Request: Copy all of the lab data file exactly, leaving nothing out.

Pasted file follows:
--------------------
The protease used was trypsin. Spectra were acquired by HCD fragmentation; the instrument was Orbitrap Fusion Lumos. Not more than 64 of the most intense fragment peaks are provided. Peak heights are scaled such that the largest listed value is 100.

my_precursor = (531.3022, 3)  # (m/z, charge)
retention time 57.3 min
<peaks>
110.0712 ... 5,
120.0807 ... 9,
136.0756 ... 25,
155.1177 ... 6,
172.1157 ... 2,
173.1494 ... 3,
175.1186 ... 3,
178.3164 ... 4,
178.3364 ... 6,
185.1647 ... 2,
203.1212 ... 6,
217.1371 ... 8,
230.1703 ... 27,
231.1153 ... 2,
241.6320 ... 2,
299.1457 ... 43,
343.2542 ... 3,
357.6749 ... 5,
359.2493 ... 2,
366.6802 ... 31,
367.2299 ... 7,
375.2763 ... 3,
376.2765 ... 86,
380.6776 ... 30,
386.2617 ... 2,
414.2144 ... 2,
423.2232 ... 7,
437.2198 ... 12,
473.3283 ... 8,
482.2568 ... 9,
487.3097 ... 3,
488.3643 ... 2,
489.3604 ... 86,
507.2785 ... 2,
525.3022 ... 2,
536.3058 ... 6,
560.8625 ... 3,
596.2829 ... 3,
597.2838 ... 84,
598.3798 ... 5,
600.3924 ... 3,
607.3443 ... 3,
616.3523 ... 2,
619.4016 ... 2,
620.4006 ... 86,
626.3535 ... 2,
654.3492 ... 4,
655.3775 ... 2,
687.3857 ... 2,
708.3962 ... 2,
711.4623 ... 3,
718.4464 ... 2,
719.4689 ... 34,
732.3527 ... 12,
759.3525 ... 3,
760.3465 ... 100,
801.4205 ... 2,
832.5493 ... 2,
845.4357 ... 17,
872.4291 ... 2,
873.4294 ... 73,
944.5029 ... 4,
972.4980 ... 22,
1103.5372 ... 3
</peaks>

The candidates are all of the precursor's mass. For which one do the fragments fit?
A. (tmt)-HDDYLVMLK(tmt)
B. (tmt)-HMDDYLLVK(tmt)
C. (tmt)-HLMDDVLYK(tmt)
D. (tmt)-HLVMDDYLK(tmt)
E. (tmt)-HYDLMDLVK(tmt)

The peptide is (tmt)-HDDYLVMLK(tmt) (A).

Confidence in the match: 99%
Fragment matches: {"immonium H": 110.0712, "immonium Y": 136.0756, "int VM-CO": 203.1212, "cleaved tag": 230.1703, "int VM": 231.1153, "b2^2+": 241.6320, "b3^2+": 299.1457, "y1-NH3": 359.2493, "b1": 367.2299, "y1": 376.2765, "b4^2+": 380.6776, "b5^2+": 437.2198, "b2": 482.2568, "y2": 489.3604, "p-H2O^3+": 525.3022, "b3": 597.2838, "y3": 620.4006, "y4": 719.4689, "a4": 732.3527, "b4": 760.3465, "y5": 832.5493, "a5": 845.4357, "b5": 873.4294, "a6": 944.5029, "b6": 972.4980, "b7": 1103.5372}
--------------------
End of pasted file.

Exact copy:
The protease used was trypsin. Spectra were acquired by HCD fragmentation; the instrument was Orbitrap Fusion Lumos. Not more than 64 of the most intense fragment peaks are provided. Peak heights are scaled such that the largest listed value is 100.

my_precursor = (531.3022, 3)  # (m/z, charge)
retention time 57.3 min
<peaks>
110.0712 ... 5,
120.0807 ... 9,
136.0756 ... 25,
155.1177 ... 6,
172.1157 ... 2,
173.1494 ... 3,
175.1186 ... 3,
178.3164 ... 4,
178.3364 ... 6,
185.1647 ... 2,
203.1212 ... 6,
217.1371 ... 8,
230.1703 ... 27,
231.1153 ... 2,
241.6320 ... 2,
299.1457 ... 43,
343.2542 ... 3,
357.6749 ... 5,
359.2493 ... 2,
366.6802 ... 31,
367.2299 ... 7,
375.2763 ... 3,
376.2765 ... 86,
380.6776 ... 30,
386.2617 ... 2,
414.2144 ... 2,
423.2232 ... 7,
437.2198 ... 12,
473.3283 ... 8,
482.2568 ... 9,
487.3097 ... 3,
488.3643 ... 2,
489.3604 ... 86,
507.2785 ... 2,
525.3022 ... 2,
536.3058 ... 6,
560.8625 ... 3,
596.2829 ... 3,
597.2838 ... 84,
598.3798 ... 5,
600.3924 ... 3,
607.3443 ... 3,
616.3523 ... 2,
619.4016 ... 2,
620.4006 ... 86,
626.3535 ... 2,
654.3492 ... 4,
655.3775 ... 2,
687.3857 ... 2,
708.3962 ... 2,
711.4623 ... 3,
718.4464 ... 2,
719.4689 ... 34,
732.3527 ... 12,
759.3525 ... 3,
760.3465 ... 100,
801.4205 ... 2,
832.5493 ... 2,
845.4357 ... 17,
872.4291 ... 2,
873.4294 ... 73,
944.5029 ... 4,
972.4980 ... 22,
1103.5372 ... 3
</peaks>

The candidates are all of the precursor's mass. For which one do the fragments fit?
A. (tmt)-HDDYLVMLK(tmt)
B. (tmt)-HMDDYLLVK(tmt)
C. (tmt)-HLMDDVLYK(tmt)
D. (tmt)-HLVMDDYLK(tmt)
E. (tmt)-HYDLMDLVK(tmt)

The peptide is (tmt)-HDDYLVMLK(tmt) (A).

Confidence in the match: 99%
Fragment matches: {"immonium H": 110.0712, "immonium Y": 136.0756, "int VM-CO": 203.1212, "cleaved tag": 230.1703, "int VM": 231.1153, "b2^2+": 241.6320, "b3^2+": 299.1457, "y1-NH3": 359.2493, "b1": 367.2299, "y1": 376.2765, "b4^2+": 380.6776, "b5^2+": 437.2198, "b2": 482.2568, "y2": 489.3604, "p-H2O^3+": 525.3022, "b3": 597.2838, "y3": 620.4006, "y4": 719.4689, "a4": 732.3527, "b4": 760.3465, "y5": 832.5493, "a5": 845.4357, "b5": 873.4294, "a6": 944.5029, "b6": 972.4980, "b7": 1103.5372}